The moon went down, and it was very cold. How black were the shadows around us, what foes might steal from that darkness upon us, it was not worth while to consider. I do not know what I thought of on that night, or even that I thought at all. Between my journeys for the water that he called for I sat beside the dying man, with my hand upon his breast, for he was quieter so. Now and then I spoke to him, but he answered not.

Hours before we had heard the howling of wolves, and knew that some ravenous pack was abroad. With the setting of the moon the noise had ceased, and I thought that the brutes had pulled down the deer they hunted, or else had gone with their hunger and their dismal voices out of earshot. Suddenly the howling recommenced, — at first faint and far away, then nearer and nearer yet. Earlier in the evening the stream had been between us, but now the wolves had crossed, and were coming down our side of the water, and were coming fast.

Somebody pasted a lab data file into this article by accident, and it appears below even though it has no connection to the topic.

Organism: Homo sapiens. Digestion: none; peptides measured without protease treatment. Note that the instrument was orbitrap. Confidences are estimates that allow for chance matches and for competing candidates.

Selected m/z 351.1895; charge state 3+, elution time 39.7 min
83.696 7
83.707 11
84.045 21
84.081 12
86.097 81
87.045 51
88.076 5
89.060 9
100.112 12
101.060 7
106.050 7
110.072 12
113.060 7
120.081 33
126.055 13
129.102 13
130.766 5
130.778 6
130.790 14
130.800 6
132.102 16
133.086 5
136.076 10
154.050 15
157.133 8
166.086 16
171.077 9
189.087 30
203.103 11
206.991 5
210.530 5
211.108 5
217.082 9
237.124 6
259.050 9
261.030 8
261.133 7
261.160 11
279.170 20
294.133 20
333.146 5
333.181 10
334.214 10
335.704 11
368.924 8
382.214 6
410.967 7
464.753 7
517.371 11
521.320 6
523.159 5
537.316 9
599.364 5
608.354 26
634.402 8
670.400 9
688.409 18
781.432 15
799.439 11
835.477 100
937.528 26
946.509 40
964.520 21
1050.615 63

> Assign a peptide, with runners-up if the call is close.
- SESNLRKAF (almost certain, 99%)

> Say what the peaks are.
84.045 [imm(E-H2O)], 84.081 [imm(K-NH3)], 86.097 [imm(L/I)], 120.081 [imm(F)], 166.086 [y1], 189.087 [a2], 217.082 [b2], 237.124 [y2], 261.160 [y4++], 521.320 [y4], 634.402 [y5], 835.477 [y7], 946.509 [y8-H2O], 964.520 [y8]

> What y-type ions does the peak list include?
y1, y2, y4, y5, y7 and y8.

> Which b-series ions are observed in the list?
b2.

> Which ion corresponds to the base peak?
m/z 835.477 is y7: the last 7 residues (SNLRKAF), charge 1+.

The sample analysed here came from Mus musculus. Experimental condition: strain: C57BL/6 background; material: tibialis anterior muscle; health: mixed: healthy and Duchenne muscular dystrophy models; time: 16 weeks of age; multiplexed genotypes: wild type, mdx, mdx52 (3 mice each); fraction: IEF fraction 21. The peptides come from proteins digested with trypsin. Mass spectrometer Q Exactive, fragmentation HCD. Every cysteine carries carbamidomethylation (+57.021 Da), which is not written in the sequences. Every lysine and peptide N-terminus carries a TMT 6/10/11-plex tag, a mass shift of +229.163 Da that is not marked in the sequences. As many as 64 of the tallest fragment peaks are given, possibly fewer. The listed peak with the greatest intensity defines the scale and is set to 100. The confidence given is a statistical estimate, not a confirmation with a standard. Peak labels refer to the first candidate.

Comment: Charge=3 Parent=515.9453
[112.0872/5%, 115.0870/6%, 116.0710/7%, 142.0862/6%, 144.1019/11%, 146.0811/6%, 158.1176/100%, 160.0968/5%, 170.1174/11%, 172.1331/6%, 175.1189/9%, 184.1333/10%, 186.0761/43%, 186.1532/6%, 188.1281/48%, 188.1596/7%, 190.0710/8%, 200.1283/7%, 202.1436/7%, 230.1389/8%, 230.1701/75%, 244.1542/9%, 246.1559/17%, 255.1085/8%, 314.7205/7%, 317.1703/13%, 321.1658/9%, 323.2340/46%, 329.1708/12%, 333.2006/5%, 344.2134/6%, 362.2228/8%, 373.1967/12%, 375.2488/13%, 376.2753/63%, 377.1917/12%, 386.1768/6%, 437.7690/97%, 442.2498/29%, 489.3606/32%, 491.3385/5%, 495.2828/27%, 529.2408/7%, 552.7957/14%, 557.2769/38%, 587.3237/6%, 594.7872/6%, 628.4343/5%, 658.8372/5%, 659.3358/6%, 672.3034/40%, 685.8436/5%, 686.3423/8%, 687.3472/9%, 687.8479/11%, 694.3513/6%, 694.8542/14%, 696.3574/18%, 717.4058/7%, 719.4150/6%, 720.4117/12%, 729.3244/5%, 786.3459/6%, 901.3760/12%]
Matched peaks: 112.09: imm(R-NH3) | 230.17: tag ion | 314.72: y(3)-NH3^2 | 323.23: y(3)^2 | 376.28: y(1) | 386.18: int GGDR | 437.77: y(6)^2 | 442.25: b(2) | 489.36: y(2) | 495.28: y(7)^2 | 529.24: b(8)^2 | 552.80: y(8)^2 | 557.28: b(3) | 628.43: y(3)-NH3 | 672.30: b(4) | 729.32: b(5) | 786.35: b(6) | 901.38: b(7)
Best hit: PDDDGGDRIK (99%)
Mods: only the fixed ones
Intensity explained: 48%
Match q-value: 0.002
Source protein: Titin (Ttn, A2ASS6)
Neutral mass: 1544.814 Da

All the ground was strewn with dead wood, and near by was a growth of low and brittle bushes. I gathered the withered branches, and broke fagots from the bushes; then into the press of dark and stealthy forms I threw a great crooked stick, shouting as I did so, and threatening with my arms. They turned and fled, but presently they were back again. Again I frightened them away, and again they returned. I had flint and steel and tinder box; when I had scared them from us a third time, and they had gone only a little way, I lit a splinter of pine, and with it fired my heap of wood; then dragged Diccon into the light and sat down beside him, with no longer any fear of the wolves, but with absolute confidence in the quick appearance of less cowardly foes. There was wood enough and to spare ; when the fire sank low and the hungry eyes gleamed nearer, I fed it again, and the flame leaped up and mocked the eyes.